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SOCIETY

Boys' deaths highlight plight of China's 'left behind' kids

PUBLISHED : Thursday, 22 November, 2012, 1:55pm
UPDATED : Thursday, 22 November, 2012, 4:47pm

On the day China unveiled its new leadership in Beijing with promises of a better life for all, five runaway boys died in a rubbish bin where they had sought shelter and warmth on a cold, damp night in the south.

The boys, Zhongjin, Zhonghong, Zhonglin, Chong and Bo, were all brothers or cousins aged 9 to 13. Surnamed Tao, they were the sons of three brothers – two of whom are migrant workers with jobs far from home – and most of them lived largely unsupervised in the care of their blind grandmother.

They had been missing for more than a week when, police say, they lit a fire in the 1.5-metre-by-1.3-metre rubbish container to stay warm on the night of November 15 in the southern city of Bijie and died from carbon monoxide poisoning. Temperatures were about 4 degrees Celsius.

As details of the tragedy emerged this week, it touched off the country’s latest soul-searching about social responsibility. It renewed concern over the “left-behind” rural children, who often stay with grandparents while parents seek work in thriving coastal cities, and the failure of the country’s social services to adequately care for them.

Questions have been raised about how the children – found about 25 kilometres from their home village of Caqiangyan – could have gone missing for 10 days without more of an effort launched to find them. The family reported the boys missing on November 5. Beijing lawyer Li Fangping said the failure of local officials to launch a proper search was “horrific”.

Six local officials, including two school principals, were sacked on Tuesday over the negligence.

“We have failed in our management work,” said Tang Guangxing, a spokesman for Bijie city, where the boys’ bodies were found last Friday. “Our work was not attentive enough.”

State media outlets, giving the deaths broad coverage, have joined in the hand-wringing.

“This is a shame that cannot be washed away by a civilised society,” the Beijing Youth Daily wrote in an editorial.

The official Xinhua News Agency said the boys had poor grades at school and had essentially dropped out of their classes. It faulted China’s education system for putting too much stress on academic excellence at the expense of caring for less successful students.

“Please do not forget the mission of compulsory education. Please spread love and responsibility like sunshine,” Xinhua wrote in an editorial. “This is also a tragedy of ‘left-behind children,’ which is a sign of the time and requires introspection from family, society and government.”

However, after an initial burst of coverage in national state media, government censors by Tuesday had ordered outlets to play down the tragedy, requiring them to use reports by Xinhua and prohibiting them from sending reporters to Bijie, according to China Digital Times, a US-based monitor of Chinese media.

Former journalist and Bijie resident Li Yuanlong posted online that the children had been spotted living in a temporary shelter made of plastic cloth, bricks and plywood at a nearby demolition site.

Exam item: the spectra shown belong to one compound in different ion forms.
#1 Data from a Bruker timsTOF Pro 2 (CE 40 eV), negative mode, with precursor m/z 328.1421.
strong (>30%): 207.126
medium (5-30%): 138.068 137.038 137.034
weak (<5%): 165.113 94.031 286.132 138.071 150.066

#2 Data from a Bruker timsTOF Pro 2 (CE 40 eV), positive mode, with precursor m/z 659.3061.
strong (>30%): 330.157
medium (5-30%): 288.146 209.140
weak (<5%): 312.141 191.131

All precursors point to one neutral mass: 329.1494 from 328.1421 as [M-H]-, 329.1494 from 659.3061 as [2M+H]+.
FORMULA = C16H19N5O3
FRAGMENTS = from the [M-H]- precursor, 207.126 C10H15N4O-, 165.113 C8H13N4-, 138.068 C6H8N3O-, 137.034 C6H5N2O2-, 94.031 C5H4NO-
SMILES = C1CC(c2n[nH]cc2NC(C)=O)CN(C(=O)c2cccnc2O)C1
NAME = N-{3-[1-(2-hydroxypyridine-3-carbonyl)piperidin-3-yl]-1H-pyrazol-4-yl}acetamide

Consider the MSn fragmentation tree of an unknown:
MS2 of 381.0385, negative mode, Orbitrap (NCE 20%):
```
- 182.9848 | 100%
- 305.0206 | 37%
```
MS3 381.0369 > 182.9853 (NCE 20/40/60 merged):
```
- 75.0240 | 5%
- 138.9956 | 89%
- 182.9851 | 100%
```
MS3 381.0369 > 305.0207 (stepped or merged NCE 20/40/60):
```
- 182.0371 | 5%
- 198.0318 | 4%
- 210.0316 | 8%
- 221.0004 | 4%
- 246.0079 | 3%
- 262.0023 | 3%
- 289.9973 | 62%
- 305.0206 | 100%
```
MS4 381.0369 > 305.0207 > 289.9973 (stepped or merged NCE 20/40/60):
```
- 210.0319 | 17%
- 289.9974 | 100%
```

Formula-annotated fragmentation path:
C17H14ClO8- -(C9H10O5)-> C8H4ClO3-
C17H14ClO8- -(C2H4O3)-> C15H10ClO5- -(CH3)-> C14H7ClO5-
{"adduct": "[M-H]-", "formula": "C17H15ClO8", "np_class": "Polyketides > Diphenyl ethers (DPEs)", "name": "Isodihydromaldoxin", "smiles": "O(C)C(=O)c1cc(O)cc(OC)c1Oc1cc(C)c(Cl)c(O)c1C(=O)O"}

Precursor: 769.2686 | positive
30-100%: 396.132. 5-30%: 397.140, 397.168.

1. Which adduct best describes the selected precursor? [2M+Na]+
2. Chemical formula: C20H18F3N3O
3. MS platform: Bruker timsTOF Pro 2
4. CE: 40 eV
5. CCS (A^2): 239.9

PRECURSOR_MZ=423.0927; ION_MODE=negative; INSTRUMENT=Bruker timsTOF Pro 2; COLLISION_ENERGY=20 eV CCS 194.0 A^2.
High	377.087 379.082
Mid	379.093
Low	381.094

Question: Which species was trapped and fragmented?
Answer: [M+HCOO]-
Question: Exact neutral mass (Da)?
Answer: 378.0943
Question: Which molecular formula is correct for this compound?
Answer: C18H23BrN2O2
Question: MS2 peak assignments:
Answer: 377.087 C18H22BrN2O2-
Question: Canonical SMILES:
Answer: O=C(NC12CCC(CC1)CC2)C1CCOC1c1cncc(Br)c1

Li, who broke the story on the deaths in an online posting, told The Associated Press on Wednesday that local officials in Bijie were not pleased with the coverage and that police escorted him out of the city and told him to stay away for four or five days.

Many critics on the mainland have fretted over decaying public morality as the country’s economy rapidly grows and its people enjoy unprecedented wealth. A similar outcry erupted last year when a toddler in Guangzhou was run over by two vehicles and then ignored by at least 18 passers-by.

The latest incident has focused concern on the plight of families in impoverished rural areas. An estimated 58 million children countrywide lack sufficient supervision or stay in the care of grandparents when their parents seek work in China’s booming cities.

Some details of the boys’ home life remain unclear. Their relatives lack telephones and could not be contacted, though some were quoted by Chinese media outlets who sent journalists to the extremely poor, mountainous region of mud huts where farmers earn about 3,000 yuan (HK$3,700) a year.

Two of the fathers, ironically, are garbage collectors in the boom city of Shenzhen near Hong Kong, according to a Xinhua report. One of the mothers lives in Shenzhen and another reportedly left the family. The third brother and his wife are farmers in the Bijie area, though they apparently often left the boys to fend for themselves, Xinhua said.

Some observers have faulted the family for not keeping closer watch over their children. However, much of the criticism has been directed at the government and educational system.

The boys died hours after Xi Jinping gave his first speech as China’s new leader in Beijing’s Great Hall of the People. Xi underlined the Communist Party’s mission to improve the country’s education, employment, social security, housing and health care.

“Our people have an ardent love for life,” Xi said in the speech. “They want their children to have sound growth, have good jobs and lead a more enjoyable life.”

The boys’ deaths reflect a systematic failure of children services, Beijing Normal University social welfare expert Wang Zhenyao said on state-run China Central Television. The system lacks shelters, social workers and volunteers, and there is poor communication with those in need, he said.

“That’s a blank in China,” he said.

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